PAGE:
1. Millennials, or ‘Big City’ Urban Millennials? If you live in a concrete jungle with the cost of a parking space being ‘sky high’ and the dubious benefits of mass transit ever present — can you afford to invest in ‘driving’?

  5. For an enthusiast, driving a stick is fun. You delight in the complex interactions that become second nature. I’ve recently bought my first automatic car. Practical and it didn’t come with a stick. But the wife’s Mustang GT with a 6 speed manual is the fun car. And the transmission is a pretty good theft deterrent.

      1. There is no joy that can compare to being on the 405 Freeway in traffic that’s alternatively moving, every few seconds, between too-fast-for first-gear and too-slow-for-second. But it does develop those left quadriceps.

        1. You just need to learn from the transport truck drivers. You don’t need to put your nose on the bumper ahead. Just use minimum torque to get moving in 1st, leave it in gear and idling, and anticipate the next slowdown. Now where things can get tricky is when there are hills. I’ve driven a stick in SF, which was a bit challenging.

          1. Yeah, that technique generally works for me, unless traffic is at a standstill. But I’ve been driving a stick for so long, it’s just second nature, and I don’t even think about it. LA has some fun hills for sticks, too.

        2. It can be even worse on a motorcycle. My hand used to get so sore from working that clutch.

          Worth it, though.

      2. Probably so. I can’t ever recall enjoying driving, qua driving, except on my family’s first road trip from the U.P. to southern Ohio the summer after I got my first license. In my early 20s, I enjoyed motorcycling, but freeways quickly sapped its charm after my move to SoCal.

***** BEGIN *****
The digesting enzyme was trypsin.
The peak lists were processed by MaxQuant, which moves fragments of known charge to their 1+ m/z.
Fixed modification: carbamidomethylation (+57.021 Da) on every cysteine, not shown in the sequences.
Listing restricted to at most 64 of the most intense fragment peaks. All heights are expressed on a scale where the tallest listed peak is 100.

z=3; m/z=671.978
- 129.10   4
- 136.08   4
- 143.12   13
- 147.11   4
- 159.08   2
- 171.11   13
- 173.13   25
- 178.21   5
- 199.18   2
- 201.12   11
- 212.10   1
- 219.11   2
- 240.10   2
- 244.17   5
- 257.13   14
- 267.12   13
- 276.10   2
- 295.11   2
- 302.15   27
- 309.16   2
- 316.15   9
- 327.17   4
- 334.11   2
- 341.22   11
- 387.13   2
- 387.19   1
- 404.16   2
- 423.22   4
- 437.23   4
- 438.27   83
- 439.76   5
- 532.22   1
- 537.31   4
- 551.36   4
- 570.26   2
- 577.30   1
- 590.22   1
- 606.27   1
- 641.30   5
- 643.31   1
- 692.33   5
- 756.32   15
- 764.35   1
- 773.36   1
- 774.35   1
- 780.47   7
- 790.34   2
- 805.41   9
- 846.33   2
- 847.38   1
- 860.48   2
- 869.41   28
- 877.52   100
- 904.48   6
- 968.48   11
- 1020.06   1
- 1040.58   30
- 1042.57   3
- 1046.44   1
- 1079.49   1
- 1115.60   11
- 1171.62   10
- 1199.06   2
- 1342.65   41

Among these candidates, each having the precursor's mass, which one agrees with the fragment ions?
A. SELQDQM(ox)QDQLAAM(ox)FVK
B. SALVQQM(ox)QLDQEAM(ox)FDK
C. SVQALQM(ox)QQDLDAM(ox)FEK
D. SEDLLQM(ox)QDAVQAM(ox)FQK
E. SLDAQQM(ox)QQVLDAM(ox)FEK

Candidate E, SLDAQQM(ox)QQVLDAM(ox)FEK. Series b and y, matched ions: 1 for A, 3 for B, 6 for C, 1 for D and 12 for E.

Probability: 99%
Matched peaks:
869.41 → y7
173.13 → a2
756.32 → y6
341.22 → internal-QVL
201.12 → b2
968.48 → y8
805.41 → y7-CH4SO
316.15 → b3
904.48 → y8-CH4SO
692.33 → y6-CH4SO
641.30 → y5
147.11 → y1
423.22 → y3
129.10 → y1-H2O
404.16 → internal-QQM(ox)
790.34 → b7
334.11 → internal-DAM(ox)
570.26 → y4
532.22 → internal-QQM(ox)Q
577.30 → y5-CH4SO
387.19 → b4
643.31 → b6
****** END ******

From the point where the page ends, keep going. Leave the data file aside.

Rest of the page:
1. My Mini’s 6-speed paddle-shift auto has the best of both worlds, automagic when I don’t want to be bothered, manual when I want it to be. It’s nice to be able to knock it down a gear when accelerating to pass on a winding road, but ignore the process when just cruising.

  6. Young people can still be taught to drive a stick. I showed my 18yo son how, and he now drives a 5-speed Ford Focus hatch. His friends are amazed.

      1. Yes. By decade’s end I wouldn’t be at all surprised if the number of 40-and-unders who can drive sticks is exceeded by the number in the same age cohort who can ride horses.

  7. Full circle. It’s possible to fall asleep on a horse and wake up at the barn door. Of course, it’s also possible to fall off a horse and wake up to find the horse looking at you with amused contempt.

  8. Honda still builds the Civic Si which only comes with a 6-speed manual. If you want a bit more performance, get the Acura Integra 6-speed manual.